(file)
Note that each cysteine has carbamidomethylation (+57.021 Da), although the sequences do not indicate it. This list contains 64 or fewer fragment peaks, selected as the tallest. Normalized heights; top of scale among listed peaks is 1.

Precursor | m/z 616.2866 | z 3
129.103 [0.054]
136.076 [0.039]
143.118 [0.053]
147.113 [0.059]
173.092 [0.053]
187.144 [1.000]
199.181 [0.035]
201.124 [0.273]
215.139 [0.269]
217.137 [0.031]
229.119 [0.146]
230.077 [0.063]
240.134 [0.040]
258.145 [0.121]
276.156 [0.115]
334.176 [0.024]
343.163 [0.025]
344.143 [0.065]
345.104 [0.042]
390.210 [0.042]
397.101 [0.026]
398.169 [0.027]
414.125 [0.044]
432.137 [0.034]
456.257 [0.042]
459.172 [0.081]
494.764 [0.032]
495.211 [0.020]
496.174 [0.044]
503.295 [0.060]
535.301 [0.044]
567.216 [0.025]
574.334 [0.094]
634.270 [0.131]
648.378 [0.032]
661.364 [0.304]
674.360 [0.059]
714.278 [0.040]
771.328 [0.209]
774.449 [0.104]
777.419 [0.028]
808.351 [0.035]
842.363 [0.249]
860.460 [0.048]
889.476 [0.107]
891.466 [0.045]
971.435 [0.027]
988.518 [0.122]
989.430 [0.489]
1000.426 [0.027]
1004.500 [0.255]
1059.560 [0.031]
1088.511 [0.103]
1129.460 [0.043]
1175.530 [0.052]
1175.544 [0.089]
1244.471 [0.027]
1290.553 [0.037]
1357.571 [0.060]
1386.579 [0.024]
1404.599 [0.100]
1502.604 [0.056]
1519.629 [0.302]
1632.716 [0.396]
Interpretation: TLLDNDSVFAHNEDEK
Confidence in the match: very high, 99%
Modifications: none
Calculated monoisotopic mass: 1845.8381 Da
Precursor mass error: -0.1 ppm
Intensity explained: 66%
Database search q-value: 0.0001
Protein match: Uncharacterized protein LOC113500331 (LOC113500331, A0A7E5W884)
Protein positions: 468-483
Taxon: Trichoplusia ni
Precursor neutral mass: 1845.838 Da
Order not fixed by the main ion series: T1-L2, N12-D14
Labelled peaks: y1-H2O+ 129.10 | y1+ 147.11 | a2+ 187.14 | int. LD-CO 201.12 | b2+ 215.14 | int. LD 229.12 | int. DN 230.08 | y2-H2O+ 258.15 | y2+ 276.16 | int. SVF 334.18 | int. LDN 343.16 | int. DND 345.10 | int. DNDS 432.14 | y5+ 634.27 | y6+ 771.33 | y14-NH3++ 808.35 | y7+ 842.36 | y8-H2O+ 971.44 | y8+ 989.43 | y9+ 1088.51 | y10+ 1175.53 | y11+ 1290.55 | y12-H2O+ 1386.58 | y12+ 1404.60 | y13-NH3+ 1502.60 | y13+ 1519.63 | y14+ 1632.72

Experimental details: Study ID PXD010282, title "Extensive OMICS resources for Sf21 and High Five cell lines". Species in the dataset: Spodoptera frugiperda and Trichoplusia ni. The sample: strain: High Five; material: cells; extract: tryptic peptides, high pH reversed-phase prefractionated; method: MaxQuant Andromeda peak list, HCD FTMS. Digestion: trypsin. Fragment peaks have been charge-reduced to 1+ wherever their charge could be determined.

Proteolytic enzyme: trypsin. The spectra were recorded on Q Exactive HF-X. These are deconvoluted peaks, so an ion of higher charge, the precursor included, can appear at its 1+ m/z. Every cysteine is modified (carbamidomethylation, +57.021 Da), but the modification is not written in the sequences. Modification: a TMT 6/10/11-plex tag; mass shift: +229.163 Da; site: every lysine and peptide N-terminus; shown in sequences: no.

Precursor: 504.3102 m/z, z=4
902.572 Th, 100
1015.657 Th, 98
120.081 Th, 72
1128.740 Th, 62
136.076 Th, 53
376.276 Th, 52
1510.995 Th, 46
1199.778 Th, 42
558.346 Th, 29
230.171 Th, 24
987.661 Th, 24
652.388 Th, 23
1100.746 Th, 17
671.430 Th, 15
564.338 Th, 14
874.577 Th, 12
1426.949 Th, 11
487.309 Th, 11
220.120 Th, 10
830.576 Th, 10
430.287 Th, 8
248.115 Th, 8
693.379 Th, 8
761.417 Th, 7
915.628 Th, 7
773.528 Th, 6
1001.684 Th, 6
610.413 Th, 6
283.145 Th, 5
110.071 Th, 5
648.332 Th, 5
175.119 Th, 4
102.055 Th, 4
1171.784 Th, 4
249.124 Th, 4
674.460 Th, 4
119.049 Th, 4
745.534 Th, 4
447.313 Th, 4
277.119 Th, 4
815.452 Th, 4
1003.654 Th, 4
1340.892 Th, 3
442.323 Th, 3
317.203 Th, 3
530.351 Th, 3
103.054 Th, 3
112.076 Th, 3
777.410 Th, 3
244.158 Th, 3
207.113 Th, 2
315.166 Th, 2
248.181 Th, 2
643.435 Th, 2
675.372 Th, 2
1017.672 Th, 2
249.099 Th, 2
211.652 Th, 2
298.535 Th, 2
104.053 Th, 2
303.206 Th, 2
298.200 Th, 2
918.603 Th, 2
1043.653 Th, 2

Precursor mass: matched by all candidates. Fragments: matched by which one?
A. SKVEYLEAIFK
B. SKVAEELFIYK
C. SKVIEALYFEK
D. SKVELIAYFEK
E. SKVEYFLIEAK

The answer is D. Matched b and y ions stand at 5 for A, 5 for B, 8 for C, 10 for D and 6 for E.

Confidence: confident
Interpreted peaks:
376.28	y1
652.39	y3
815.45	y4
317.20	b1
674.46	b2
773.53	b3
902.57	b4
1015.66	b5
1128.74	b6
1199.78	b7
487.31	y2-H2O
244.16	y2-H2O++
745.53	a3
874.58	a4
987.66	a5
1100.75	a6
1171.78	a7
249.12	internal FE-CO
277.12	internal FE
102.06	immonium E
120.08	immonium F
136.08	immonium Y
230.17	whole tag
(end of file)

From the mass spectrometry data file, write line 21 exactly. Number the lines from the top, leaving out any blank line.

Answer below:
345.104 [0.042]